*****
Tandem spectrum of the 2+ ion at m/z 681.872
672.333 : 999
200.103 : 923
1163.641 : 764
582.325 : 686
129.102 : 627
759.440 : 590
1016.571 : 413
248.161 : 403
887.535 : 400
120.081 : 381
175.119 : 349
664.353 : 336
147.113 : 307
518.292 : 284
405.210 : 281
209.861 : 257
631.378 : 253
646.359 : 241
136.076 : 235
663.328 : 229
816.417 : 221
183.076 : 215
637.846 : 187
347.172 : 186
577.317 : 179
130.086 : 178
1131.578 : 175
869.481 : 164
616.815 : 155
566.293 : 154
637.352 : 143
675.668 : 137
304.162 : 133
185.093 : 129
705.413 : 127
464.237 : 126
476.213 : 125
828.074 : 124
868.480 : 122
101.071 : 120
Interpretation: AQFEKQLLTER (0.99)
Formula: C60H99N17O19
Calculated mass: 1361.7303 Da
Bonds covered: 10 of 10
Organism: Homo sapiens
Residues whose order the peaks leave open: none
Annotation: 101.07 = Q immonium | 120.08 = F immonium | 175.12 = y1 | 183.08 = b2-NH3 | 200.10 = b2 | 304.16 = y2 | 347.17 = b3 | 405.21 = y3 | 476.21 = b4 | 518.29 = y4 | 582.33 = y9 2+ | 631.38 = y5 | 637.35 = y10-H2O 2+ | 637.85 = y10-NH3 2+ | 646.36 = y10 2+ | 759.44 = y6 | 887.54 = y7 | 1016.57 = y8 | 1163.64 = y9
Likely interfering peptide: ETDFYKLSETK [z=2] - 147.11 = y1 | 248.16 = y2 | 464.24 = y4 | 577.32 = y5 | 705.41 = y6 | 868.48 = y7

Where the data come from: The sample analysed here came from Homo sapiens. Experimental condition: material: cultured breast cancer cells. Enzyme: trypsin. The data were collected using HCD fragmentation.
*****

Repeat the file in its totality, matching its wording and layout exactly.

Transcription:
Tandem spectrum of the 2+ ion at m/z 681.872
672.333 : 999
200.103 : 923
1163.641 : 764
582.325 : 686
129.102 : 627
759.440 : 590
1016.571 : 413
248.161 : 403
887.535 : 400
120.081 : 381
175.119 : 349
664.353 : 336
147.113 : 307
518.292 : 284
405.210 : 281
209.861 : 257
631.378 : 253
646.359 : 241
136.076 : 235
663.328 : 229
816.417 : 221
183.076 : 215
637.846 : 187
347.172 : 186
577.317 : 179
130.086 : 178
1131.578 : 175
869.481 : 164
616.815 : 155
566.293 : 154
637.352 : 143
675.668 : 137
304.162 : 133
185.093 : 129
705.413 : 127
464.237 : 126
476.213 : 125
828.074 : 124
868.480 : 122
101.071 : 120
Interpretation: AQFEKQLLTER (0.99)
Formula: C60H99N17O19
Calculated mass: 1361.7303 Da
Bonds covered: 10 of 10
Organism: Homo sapiens
Residues whose order the peaks leave open: none
Annotation: 101.07 = Q immonium | 120.08 = F immonium | 175.12 = y1 | 183.08 = b2-NH3 | 200.10 = b2 | 304.16 = y2 | 347.17 = b3 | 405.21 = y3 | 476.21 = b4 | 518.29 = y4 | 582.33 = y9 2+ | 631.38 = y5 | 637.35 = y10-H2O 2+ | 637.85 = y10-NH3 2+ | 646.36 = y10 2+ | 759.44 = y6 | 887.54 = y7 | 1016.57 = y8 | 1163.64 = y9
Likely interfering peptide: ETDFYKLSETK [z=2] - 147.11 = y1 | 248.16 = y2 | 464.24 = y4 | 577.32 = y5 | 705.41 = y6 | 868.48 = y7

Where the data come from: The sample analysed here came from Homo sapiens. Experimental condition: material: cultured breast cancer cells. Enzyme: trypsin. The data were collected using HCD fragmentation.